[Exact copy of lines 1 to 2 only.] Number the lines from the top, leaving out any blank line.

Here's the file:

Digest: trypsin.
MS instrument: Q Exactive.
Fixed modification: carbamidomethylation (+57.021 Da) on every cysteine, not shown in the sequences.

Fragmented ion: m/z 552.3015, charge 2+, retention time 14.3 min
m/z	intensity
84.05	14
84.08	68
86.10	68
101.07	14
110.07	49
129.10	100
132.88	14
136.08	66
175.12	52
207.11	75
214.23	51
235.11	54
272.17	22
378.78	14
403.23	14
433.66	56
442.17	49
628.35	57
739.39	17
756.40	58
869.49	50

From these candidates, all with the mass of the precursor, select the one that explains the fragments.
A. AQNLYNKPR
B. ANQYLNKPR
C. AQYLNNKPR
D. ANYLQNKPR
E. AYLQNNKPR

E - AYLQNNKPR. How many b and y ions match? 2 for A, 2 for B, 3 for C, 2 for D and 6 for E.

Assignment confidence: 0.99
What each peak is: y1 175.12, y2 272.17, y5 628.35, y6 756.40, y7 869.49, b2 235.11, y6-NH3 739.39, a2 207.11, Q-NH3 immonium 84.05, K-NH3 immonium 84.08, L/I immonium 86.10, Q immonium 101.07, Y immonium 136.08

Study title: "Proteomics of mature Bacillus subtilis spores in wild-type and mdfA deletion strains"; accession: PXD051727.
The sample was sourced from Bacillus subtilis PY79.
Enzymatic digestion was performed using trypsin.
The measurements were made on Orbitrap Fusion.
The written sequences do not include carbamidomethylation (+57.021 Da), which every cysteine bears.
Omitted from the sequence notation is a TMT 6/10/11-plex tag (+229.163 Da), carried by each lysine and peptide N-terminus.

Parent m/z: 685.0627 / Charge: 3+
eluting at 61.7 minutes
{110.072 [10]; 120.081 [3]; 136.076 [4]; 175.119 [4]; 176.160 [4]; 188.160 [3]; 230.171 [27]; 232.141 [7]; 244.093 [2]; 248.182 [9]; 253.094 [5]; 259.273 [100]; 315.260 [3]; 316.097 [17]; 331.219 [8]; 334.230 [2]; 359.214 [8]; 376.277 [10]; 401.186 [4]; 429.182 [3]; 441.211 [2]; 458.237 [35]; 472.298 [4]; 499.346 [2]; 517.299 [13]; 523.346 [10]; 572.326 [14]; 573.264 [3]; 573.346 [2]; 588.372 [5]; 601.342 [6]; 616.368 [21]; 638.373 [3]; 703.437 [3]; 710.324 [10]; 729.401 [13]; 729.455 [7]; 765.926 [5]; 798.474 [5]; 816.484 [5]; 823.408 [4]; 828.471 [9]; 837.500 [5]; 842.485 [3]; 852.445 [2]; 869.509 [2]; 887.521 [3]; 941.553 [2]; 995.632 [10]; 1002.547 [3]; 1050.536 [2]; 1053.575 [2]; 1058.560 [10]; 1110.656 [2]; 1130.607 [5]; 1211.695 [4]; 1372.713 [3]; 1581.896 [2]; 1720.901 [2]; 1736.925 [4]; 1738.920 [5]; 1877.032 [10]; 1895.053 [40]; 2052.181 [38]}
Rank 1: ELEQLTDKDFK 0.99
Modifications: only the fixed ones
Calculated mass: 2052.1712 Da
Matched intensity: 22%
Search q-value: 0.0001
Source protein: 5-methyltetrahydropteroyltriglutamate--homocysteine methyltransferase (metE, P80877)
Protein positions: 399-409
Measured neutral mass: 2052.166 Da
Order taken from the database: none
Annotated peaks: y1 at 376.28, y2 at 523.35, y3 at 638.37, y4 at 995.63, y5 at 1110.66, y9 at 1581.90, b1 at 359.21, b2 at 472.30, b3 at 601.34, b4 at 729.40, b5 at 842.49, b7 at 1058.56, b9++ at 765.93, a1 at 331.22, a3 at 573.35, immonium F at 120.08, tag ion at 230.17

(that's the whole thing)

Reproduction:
Digest: trypsin.
MS instrument: Q Exactive.